Integrins in platelet activation

Authors

  • B. NIESWANDT,

    1. Rudolf Virchow Center, DFG Research Center for Experimental Biomedicine, University of Würzburg
    2. Experimental Biomedicine, University Clinic, University of Würzburg, Würzburg, Germany
    Search for more papers by this author
  • D. VARGA-SZABO,

    1. Rudolf Virchow Center, DFG Research Center for Experimental Biomedicine, University of Würzburg
    Search for more papers by this author
  • M. ELVERS

    1. Rudolf Virchow Center, DFG Research Center for Experimental Biomedicine, University of Würzburg
    2. Experimental Biomedicine, University Clinic, University of Würzburg, Würzburg, Germany
    Search for more papers by this author

Bernhard Nieswandt, Chair of Experimental Biomedicine, Rudolf Virchow Center, University of Würzburg, Zinklesweg 10, 97078 Würzburg, Germany.
Tel.: +49 931 201 44060; fax: +49 931 201 44068.
E-mail: bernhard.nieswandt@virchow.uni-wuerzburg.de

Abstract

Summary.  Heterodimeric receptors of the β1 and β3 integrin families mediate platelet adhesion and aggregation in hemostasis and thrombosis. In resting platelets, integrins are expressed in a low-affinity state but they shift to a high-affinity state and efficiently bind their ligands in response to cellular activation. This review summarizes recent advances in understanding the functional regulation and (patho-) physiological significance of individual platelet integrins with a special focus on studies in genetically modified mice. It is now recognized that β1 and β3 integrins have partially redundant roles in the adhesion process and that their activation is regulated by similar mechanisms, involving Ca2+-dependent and -independent signaling events and essential functions of talin-1 and kindlin-3 in the terminal activation step.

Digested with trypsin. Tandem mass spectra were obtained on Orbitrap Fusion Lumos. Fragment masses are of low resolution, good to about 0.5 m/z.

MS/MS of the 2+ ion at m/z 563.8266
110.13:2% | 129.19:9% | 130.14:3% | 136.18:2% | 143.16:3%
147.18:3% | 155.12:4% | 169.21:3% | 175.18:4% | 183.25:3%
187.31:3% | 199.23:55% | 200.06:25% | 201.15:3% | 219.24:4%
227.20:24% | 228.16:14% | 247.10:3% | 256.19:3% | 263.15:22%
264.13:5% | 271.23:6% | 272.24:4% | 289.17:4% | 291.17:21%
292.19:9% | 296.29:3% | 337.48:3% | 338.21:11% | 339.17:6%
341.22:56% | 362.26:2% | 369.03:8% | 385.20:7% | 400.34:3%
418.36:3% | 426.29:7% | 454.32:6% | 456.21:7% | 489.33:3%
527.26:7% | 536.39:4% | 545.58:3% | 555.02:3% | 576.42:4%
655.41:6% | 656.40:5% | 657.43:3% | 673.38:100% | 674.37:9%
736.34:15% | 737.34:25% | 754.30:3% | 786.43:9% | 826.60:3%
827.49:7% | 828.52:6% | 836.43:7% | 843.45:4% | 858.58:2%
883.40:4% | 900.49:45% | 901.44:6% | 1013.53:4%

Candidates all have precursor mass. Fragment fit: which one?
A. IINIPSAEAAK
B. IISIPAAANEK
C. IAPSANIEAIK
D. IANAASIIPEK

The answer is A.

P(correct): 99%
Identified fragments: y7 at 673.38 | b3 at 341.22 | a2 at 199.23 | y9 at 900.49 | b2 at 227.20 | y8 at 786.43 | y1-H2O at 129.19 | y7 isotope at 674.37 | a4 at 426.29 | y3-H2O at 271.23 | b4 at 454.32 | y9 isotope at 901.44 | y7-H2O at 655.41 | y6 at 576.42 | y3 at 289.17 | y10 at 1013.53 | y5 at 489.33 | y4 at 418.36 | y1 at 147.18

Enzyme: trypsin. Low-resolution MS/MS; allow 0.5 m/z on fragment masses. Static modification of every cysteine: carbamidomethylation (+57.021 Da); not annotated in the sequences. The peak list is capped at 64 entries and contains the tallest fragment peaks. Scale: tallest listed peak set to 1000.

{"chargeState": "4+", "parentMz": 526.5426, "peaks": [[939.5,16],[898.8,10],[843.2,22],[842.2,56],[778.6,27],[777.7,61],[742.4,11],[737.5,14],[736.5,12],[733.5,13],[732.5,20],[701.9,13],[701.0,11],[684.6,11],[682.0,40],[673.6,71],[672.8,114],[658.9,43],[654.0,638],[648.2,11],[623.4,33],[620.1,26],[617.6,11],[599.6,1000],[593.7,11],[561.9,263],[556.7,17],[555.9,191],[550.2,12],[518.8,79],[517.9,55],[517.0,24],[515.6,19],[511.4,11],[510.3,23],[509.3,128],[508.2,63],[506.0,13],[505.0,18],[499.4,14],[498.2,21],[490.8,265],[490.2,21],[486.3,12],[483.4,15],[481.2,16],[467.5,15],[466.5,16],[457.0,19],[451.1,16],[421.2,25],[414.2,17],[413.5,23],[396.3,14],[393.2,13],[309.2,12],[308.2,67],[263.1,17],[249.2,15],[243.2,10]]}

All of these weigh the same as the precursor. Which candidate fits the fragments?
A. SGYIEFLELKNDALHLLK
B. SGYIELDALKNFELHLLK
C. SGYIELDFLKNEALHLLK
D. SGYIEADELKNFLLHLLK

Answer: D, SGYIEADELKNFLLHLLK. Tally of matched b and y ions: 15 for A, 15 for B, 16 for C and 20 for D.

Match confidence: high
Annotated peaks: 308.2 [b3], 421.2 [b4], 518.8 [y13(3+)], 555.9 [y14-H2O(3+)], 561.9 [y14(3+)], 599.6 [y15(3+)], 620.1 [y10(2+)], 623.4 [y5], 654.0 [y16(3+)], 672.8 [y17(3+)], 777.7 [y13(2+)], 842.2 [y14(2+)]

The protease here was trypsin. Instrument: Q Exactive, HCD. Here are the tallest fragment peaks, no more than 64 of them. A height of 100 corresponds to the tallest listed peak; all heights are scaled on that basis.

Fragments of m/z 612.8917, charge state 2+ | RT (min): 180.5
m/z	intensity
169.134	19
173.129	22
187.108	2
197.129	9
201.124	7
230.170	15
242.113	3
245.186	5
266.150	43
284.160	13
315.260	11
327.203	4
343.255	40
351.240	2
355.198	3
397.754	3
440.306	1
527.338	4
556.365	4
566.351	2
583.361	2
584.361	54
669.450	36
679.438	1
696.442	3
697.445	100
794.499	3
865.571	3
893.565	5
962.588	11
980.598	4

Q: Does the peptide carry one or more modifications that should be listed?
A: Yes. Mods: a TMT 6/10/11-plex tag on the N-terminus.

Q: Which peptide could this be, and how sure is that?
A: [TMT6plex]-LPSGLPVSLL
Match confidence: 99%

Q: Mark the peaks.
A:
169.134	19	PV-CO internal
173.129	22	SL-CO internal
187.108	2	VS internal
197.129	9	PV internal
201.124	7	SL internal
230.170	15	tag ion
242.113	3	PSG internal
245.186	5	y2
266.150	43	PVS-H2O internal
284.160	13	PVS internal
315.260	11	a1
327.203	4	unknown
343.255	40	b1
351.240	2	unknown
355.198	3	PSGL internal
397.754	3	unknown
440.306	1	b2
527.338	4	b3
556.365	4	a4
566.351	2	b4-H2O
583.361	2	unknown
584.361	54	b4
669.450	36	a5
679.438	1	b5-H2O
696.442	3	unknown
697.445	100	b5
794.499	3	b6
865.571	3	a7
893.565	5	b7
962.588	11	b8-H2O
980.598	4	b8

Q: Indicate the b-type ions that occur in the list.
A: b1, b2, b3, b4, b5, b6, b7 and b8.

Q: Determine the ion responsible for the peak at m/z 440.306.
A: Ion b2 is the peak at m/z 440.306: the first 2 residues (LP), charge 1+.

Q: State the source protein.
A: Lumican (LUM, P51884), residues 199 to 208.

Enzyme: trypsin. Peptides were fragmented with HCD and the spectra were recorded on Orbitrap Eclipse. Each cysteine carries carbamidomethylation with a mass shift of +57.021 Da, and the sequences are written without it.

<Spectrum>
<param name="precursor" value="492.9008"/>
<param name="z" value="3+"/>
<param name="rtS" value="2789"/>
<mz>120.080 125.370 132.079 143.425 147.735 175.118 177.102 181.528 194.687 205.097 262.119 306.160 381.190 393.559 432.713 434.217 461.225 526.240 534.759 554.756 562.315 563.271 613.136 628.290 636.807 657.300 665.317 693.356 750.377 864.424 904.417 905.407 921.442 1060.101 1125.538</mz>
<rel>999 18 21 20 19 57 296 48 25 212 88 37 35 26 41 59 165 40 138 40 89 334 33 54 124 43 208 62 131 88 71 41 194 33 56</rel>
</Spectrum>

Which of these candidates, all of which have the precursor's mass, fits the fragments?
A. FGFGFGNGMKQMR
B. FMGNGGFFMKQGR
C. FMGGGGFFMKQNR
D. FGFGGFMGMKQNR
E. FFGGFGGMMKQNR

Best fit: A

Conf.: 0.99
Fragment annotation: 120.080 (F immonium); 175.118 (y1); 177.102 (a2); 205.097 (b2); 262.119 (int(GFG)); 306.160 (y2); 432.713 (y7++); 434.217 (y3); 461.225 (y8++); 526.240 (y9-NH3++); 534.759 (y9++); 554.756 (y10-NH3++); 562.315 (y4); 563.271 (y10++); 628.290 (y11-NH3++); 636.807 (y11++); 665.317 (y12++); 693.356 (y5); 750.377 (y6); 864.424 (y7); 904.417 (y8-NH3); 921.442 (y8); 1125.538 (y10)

Ancillary